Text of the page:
(I hope the number is right.)
Last evening the pain in my legs and ankles was really great, and I don´t mean I enjoyed it! After the evening meal it was all I could do to get back to the hotel and up the few stairs to the lift. I had a bath in the smallest bath it is possible to imagine and that must have done some good, along with Voltaren. This morning they were sore but bearable and so I started walking. 7:45 and it was already 18 degrees without the sun up. Naturally, it got hotter and hotter but I arrived in good order and condition at Villafranca del Bierzo soon after 12. At 4:30 the electric sign said the temp was 41 (and then 39 a minute later!) Whatever, it´s HOT! Last time the temp gradually increased until we had the heatwave conditions of 26 in Compostela. Today is very humid as well, which doesn´t help, and there is practically no breeze. I´ve now "lost" 5 or 6 days so it was a great surprise to meet today, two NZers and an Irish woman who left SJPP only the day after me. It´s not only I who have problems. It will be good to chat with them over dinner as I have been my own not too cheerful companion the last two evenings.
There are two Albergues (Al BAIR gay) here. The older is a private concern best described as quaint, or an experience. Well, having had the experience last time, I am in great hurry to repeat it. The newer municipal albergue seems really nice with plenty of room, a kitchen and very large dining room. And it has plenty of hot water for showers.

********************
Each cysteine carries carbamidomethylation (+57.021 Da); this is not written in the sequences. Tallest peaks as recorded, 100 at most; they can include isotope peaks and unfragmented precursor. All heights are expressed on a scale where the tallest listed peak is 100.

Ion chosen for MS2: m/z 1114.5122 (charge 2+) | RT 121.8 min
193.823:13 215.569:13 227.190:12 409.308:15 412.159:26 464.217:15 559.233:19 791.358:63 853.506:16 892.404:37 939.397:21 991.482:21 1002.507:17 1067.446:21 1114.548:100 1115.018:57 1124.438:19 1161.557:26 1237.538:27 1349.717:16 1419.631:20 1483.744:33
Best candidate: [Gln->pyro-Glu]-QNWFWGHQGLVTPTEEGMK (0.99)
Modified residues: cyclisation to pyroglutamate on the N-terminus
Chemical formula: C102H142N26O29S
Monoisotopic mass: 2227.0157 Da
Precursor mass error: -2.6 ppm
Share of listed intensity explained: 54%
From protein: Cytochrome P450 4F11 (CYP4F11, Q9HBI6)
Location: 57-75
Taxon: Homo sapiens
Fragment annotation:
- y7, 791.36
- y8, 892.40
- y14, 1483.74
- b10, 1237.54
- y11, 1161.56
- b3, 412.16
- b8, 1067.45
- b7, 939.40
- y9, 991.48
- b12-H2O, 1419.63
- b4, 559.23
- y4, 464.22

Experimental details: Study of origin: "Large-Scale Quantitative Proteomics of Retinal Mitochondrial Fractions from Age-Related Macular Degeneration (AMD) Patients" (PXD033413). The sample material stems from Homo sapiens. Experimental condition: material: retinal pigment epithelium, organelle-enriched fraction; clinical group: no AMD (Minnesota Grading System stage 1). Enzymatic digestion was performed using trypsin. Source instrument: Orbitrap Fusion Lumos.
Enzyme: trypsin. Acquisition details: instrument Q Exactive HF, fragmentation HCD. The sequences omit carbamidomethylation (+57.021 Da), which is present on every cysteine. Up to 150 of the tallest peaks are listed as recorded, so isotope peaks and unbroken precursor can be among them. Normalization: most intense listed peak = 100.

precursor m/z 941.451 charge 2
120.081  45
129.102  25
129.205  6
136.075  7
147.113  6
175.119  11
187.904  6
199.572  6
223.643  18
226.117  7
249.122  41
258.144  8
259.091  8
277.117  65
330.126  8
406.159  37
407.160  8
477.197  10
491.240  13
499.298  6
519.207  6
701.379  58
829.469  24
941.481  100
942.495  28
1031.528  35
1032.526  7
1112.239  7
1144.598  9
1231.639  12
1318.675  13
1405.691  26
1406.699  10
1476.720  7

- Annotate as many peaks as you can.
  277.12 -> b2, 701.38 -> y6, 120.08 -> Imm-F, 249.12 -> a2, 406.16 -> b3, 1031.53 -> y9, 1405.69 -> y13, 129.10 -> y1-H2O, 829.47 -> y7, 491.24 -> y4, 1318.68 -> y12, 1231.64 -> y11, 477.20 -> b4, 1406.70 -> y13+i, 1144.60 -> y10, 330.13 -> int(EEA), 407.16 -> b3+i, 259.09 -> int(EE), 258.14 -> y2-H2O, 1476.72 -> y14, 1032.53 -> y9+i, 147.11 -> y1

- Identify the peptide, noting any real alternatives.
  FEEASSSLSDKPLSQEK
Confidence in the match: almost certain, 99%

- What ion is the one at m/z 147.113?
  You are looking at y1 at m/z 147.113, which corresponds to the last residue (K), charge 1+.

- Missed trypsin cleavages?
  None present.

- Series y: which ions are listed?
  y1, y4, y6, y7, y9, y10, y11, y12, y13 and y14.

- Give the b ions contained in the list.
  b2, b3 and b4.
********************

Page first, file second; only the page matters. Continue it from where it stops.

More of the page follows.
Last time, Claude saw me coming up the hill and said that I should go to the Jato´s place as it was closer to the real Camino experience. Being highly suggestible I went with him, booked in, then looked for him and his friend. NOT THERE: They´d turned tail and run to the MA. That, my firends, is the only time I was cross with Claude! not that he knew.
There is a 12th century church here with a Door of Pardon. If a pilgrim really could go no further (and remember, you had to walk home anyway) you could make confession, take part in the mass, receive your Compostela, and go home. The Door is very famous and fancy with carvings that are getting very worn. I took photos last time and studied them hard to find that the stones were not all in the right places! Some earlier "crasftsman" obviously had very little experience with keeping good notes, or solving puzzles. Anyway, the good news is that the whole doorway is being restored. I sincerely hope they don´t stick the stones back in the order they are currently!
Soon after Pamplona there was a monastery called Alto del Perdun (not sure of spelling) where sick pilgrims could call it a day. It is just before a rocky and steepish descent which still claims many a tendon.
Villafranca seems much more prosperous than in 2000. There is hardly an empty shop, much construction/restoration work is taking place, and (this is the clincher) they are developing their central town gardens with mown grass (rare in north Spain), gentle paths, hedges, and new plane trees. I feel that the level of a community´s pride in itself is often shown in its parks and gardens, and the sorry state of Camberwell´s, especially Fordham Gardens near our place, tells me a lot.
Tomorrow will will really know we´re alive with the start of the steeper bits. It is here the road plunges through its first mountain. I´m not sure yet whether I will take 1 or 2 days to get to O Cebreiro, the second highest and steepest part of the camino.
Whatever, here´s John signing off in good spirits!
God bless you all